Prices of daily-use products set to rise as companies try to counter inflationary headwinds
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NEW DELHI :
Prices of fast-moving consumer goods (FMCG), such as biscuits, milk-based edibles and personal care items, could continue to rise this quarter as companies try to counter inflationary headwinds.
Biscuit maker Parle Products said it will effect another price hike in the quarter. “On some products, we have already taken it up in December. And the balance of them will happen in January—this will be about 5-7% increase. The price hike will continue till February," said Mayank Shah, senior category head at the company. This year, the company would have hiked prices by 10-12% on its entire portfolio.
High prices of edible oils, wheat, sugar and packaging materials are driving the price hikes for the maker of Parle-G biscuits. “I think the biggest challenge is in edible oil, (where) the price has gone up about 50-60% compared to the (same) period last year. Wheat and sugar are up about 10-12%. The other important commodities are packaging material, because of crude—plastics have gone up by 20-25%; there is an increase of 20-25% in paper, which is basically cartons and paper packaging. All those costs have increased," said Shah.
Chennai-based CavinKare said the company continues to see “pressures" on commodity prices. “We are possibly getting into a cycle where we may go in for a round of MRP (maximum retail price) corrections again," said Venkatesh Vijayaraghavan, CEO and director, FMCG, CavinKare.
The company, which sells shampoos, dairy beverages, personal care products as well as packaged foods, took a price hike in Q1 and Q2 of this fiscal year. “Combined for the year, our price hikes would be to the tune of 4% to 5%. This was largely on non-sachets portfolio," he said.
Inflation was visible on certain specialized inputs for shampoos and personal care products. “We have seen those prices go up; we have seen a little bit of pressure on the availability of milk as well," he told Mint.
Companies typically announce staggered price increases across their portfolios. Despite high inflation, not all products see an increase in their maximum retail price at once. Companies also scrap discounts to save costs.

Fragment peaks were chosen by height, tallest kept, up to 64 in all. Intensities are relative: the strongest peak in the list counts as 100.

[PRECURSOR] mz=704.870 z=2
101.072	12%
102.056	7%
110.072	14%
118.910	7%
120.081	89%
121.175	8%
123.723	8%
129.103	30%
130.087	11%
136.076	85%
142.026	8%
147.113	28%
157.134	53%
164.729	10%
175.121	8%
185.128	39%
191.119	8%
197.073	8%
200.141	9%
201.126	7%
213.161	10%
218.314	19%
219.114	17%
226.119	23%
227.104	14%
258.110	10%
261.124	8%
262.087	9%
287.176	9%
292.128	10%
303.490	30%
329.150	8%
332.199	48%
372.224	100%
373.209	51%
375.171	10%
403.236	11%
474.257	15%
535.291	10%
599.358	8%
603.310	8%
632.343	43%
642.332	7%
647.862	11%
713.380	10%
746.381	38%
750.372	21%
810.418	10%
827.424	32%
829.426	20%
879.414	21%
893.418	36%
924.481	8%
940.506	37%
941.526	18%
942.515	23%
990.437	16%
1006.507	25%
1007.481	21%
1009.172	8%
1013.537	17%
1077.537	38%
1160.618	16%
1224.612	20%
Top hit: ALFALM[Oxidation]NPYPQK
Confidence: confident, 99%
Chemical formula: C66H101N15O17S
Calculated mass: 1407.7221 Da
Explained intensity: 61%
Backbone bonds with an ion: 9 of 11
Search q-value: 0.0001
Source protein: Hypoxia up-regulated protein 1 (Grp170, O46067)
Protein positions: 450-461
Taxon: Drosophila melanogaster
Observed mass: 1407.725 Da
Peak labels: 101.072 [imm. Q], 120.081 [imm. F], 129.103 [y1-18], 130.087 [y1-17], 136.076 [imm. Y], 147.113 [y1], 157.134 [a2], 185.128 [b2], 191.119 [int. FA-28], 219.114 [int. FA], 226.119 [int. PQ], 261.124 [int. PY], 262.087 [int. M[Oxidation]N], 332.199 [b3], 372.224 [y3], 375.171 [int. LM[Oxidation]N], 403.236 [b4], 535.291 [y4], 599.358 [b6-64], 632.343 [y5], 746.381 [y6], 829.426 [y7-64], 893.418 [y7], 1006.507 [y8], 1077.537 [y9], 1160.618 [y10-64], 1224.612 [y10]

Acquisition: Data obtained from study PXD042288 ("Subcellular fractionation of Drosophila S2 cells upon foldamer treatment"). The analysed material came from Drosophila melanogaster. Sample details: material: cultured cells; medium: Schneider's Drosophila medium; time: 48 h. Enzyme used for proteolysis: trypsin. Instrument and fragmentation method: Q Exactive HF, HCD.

In a 23 December report, brokerage Motilal Oswal said that agricultural as well as non-agri commodity prices increased moderately in the third quarter, before stabilizing towards the end of the quarter. It said the entire commodity cost basket, on an average, witnessed some degree of inflation—to the extent of 33.5% year-on-year in Q3.
“With commodity inflation refusing to ebb even in 3QFY22, we expect most of the companies under our coverage to see a year-on-year contraction in their gross margins. To combat the higher input costs, companies continued to take price hikes during the quarter; however, the effects will materialize with a lag," the brokerage said.
In a December interview with Mint Sunil Kataria, CEO, India & SAARC at Godrej Consumer Products, said, “We have already taken around 9% to 10% price hikes which will play out in the coming quarter (January-March). Right now, it’s very difficult to predict this commodity (cycle). We have seen some correction in crude recently, though it has been marginal. I don’t expect too much of a fundamental correction happening for maybe another four to six months."
Price hikes have been “broad-based" across the portfolio of the company that sells Cinthol soaps and GoodKnight mosquito repellents. “We have been very judicious. We have to balance it out between strategic stock keeping units and categories and ensure the right balance between margins and growth," he said.
Others, however, are reaping the benefits of some lower input costs. Edible oil prices, for one, have risen sharply. However, last month the central government reduced import duties on edible oils, making them cheaper.
As a result, edible oil companies, including Adani Wilmar and Ruchi Soya, reduced the maximum retail price of their products by 10-15%.
Mumbai-based Marico Ltd said that among key inputs, copra prices were range-bound for most of the December quarter, before witnessing a correction towards the end of the quarter.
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